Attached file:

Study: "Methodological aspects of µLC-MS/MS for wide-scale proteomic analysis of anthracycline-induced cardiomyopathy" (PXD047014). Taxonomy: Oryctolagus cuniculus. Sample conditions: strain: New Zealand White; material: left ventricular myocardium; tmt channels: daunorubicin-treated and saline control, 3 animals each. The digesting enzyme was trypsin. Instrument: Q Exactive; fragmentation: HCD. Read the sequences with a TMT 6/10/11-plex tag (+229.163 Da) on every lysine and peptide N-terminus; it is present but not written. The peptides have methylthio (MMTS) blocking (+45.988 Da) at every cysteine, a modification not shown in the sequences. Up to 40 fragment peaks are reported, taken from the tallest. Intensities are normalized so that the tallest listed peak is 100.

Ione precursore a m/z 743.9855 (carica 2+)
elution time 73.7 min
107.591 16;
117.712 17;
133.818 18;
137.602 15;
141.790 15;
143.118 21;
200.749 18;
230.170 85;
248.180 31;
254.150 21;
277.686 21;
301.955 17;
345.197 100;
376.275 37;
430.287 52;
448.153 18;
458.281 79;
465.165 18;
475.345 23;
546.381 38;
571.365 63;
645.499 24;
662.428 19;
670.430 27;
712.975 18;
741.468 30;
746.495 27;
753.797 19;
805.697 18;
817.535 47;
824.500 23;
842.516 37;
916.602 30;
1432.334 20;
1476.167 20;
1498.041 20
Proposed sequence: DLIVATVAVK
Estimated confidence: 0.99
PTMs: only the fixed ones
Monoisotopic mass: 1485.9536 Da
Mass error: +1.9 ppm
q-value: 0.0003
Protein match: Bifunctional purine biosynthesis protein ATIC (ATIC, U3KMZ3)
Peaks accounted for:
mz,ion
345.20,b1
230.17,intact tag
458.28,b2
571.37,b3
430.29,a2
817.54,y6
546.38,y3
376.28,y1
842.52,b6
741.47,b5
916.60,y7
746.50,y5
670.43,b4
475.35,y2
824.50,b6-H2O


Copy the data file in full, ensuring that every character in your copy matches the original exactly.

Study: "Methodological aspects of µLC-MS/MS for wide-scale proteomic analysis of anthracycline-induced cardiomyopathy" (PXD047014). Taxonomy: Oryctolagus cuniculus. Sample conditions: strain: New Zealand White; material: left ventricular myocardium; tmt channels: daunorubicin-treated and saline control, 3 animals each. The digesting enzyme was trypsin. Instrument: Q Exactive; fragmentation: HCD. Read the sequences with a TMT 6/10/11-plex tag (+229.163 Da) on every lysine and peptide N-terminus; it is present but not written. The peptides have methylthio (MMTS) blocking (+45.988 Da) at every cysteine, a modification not shown in the sequences. Up to 40 fragment peaks are reported, taken from the tallest. Intensities are normalized so that the tallest listed peak is 100.

Ione precursore a m/z 743.9855 (carica 2+)
elution time 73.7 min
107.591 16;
117.712 17;
133.818 18;
137.602 15;
141.790 15;
143.118 21;
200.749 18;
230.170 85;
248.180 31;
254.150 21;
277.686 21;
301.955 17;
345.197 100;
376.275 37;
430.287 52;
448.153 18;
458.281 79;
465.165 18;
475.345 23;
546.381 38;
571.365 63;
645.499 24;
662.428 19;
670.430 27;
712.975 18;
741.468 30;
746.495 27;
753.797 19;
805.697 18;
817.535 47;
824.500 23;
842.516 37;
916.602 30;
1432.334 20;
1476.167 20;
1498.041 20
Proposed sequence: DLIVATVAVK
Estimated confidence: 0.99
PTMs: only the fixed ones
Monoisotopic mass: 1485.9536 Da
Mass error: +1.9 ppm
q-value: 0.0003
Protein match: Bifunctional purine biosynthesis protein ATIC (ATIC, U3KMZ3)
Peaks accounted for:
mz,ion
345.20,b1
230.17,intact tag
458.28,b2
571.37,b3
430.29,a2
817.54,y6
546.38,y3
376.28,y1
842.52,b6
741.47,b5
916.60,y7
746.50,y5
670.43,b4
475.35,y2
824.50,b6-H2O